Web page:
CFPB: Student Loan Debt Holding Back Homeownership, Economy

student loan debt hurting economyThe burden of student loan debt is preventing potential home buyers from starting households, which in turn is hindering overall economic growth, according to Consumer Financial Protection Bureau (CFPB) director Richard Cordray in remarks made on September 23.

“I believe we are standing at a precipice when it comes to student loan debt in this country,” Cordray said. “That load has reached $1.2 trillion, second only to mortgages as a category of consumer finance. This burden is growing fast and the issues that flow from it are central to public policy in America.”

The rising cost of tuition is causing higher student loan debt, which is in turn causing more borrowers to default. Cordray said CFPB estimates that more than seven million Americans are in default on more than $100 billion in student loan balances. For those who default at a young age, the black mark on their credit report may prevent them from buying a home – and might even keep them from getting a job, Cordray said.

“The domino effect of student loan debt is real, and it is spreading,” Cordray said. “It is hard to erase this debt quickly – paying it back may take many long years and prevent people from achieving other financial milestones.”

Thought leaders in the industry have long believed that reform is necessary in order to reduce skyrocketing student loan debt and free up the finances of would-be homebuyers.

“If we are truly committed to promoting homeownership for generations to come, it is time to address the more than $1.2 trillion of federal student loan debt that is crippling the finances of future homebuyers and keeping them from experiencing the promise of homeownership,” Five Star Institute President and CEO Ed Delgado said last week in his remarks to industry leaders at the 2014 Five Star Conference and Expo. “If Washington wants to make a real difference for the future of our children – we must reform student education financing.”

Cordray stated that young people are not forming new households at the same rate as they used to, and the decrease in household formation is preventing economic growth. Increased student debt is causing millennials to live with their parents until a later age, or to share living arrangements with peers.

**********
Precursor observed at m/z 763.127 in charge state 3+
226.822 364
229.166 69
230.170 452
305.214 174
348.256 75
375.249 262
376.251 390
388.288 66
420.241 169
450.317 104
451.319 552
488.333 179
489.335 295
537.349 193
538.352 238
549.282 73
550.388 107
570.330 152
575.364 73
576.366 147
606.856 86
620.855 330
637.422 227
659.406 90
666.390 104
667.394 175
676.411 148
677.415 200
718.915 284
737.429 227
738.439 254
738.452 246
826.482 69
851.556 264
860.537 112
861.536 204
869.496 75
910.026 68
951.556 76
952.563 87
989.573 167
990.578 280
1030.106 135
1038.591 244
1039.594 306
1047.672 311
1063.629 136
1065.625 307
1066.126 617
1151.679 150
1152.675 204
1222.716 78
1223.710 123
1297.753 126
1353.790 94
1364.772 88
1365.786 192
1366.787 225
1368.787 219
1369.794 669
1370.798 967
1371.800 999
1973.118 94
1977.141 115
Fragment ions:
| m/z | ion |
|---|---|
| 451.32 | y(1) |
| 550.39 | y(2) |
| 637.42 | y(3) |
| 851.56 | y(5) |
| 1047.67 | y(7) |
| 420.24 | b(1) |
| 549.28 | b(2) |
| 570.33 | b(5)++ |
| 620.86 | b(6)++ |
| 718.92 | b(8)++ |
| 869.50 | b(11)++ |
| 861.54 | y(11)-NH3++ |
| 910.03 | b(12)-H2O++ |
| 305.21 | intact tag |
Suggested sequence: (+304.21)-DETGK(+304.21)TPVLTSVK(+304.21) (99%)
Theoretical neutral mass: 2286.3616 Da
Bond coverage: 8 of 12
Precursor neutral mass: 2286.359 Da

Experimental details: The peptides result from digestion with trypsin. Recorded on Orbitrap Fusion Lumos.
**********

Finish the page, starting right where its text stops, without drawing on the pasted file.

“The homeownership rate for young people peaked before the financial crisis and by the first quarter of this year was down more than 15 percent,” Cordray said. “This is very troubling because most first-time homeowners are young people who drive the market for home purchases.”

The effects of heavy student debt are not felt in just the housing sector, Cordray said.

“Student debt burdens can get in the way of young people buying a car, starting a small business, or saving for retirement,” Cordray said. “We are deeply concerned about how debt influences career choices by acting as a barrier to public service for a rising share of student loan borrowers.”

Tools are available now to assist consumers with managing their student loan debt, Cordray said. CFPB has partnered with the Department of Education to develop a set of online tools known as “Paying for College,” which helps better educate students and their families as to what their financing options are when deciding how to cover educational costs. CFPB also offers answers to common questions it is asked regarding consumer finances (including student loans) in a feature known as “Ask CFPB.” Notably, Cordray said, CFPB now handles individual consumer complaints regarding student loans. Also, many who work in public service positions are eligible for student loan forgiveness, which “can enhance the affordability of public service careers,” Cordray said.

Cordray announced that two organizations, AmeriCorps and the Peace Corps, are both signing the pledge to help consumers handle student debt. CFPB includes employees who are alumni of both organizations.

“They are pledging to talk to employees about their options for student loan forgiveness, verify that they work for a public service organization, and check in with them annually to make sure they stay on track,” Cordray said. “We have also created toolkits for employers and employees to help them understand how to take advantage of these benefits. We want everyone eligible to be signing up for the loan forgiveness that federal law provides, which they are earning by virtue of their public service work. These are great first steps toward that objective.”

Nearly 50,000 locals still underwater

Homes are lined up near Carmel Valley.
Homes are lined up near Carmel Valley. — K.C. Alfred

By Jonathan Horn

Tens of thousands of San Diego County homeowners continue to owe more on their properties than they are worth, despite the run-up in prices that has taken place over the last two years.

In the second quarter of this year, there were 46,585 county homeowners underwater on their homes, real-estate tracker Zillow reported this week. Those with negative equity make up about 10 percent of property owners in the county who have a mortgage, down from 21 percent in the second quarter of last year.

The homeowners were underwater despite an increase in the county’s median home price of more than $100,000 over the last two years.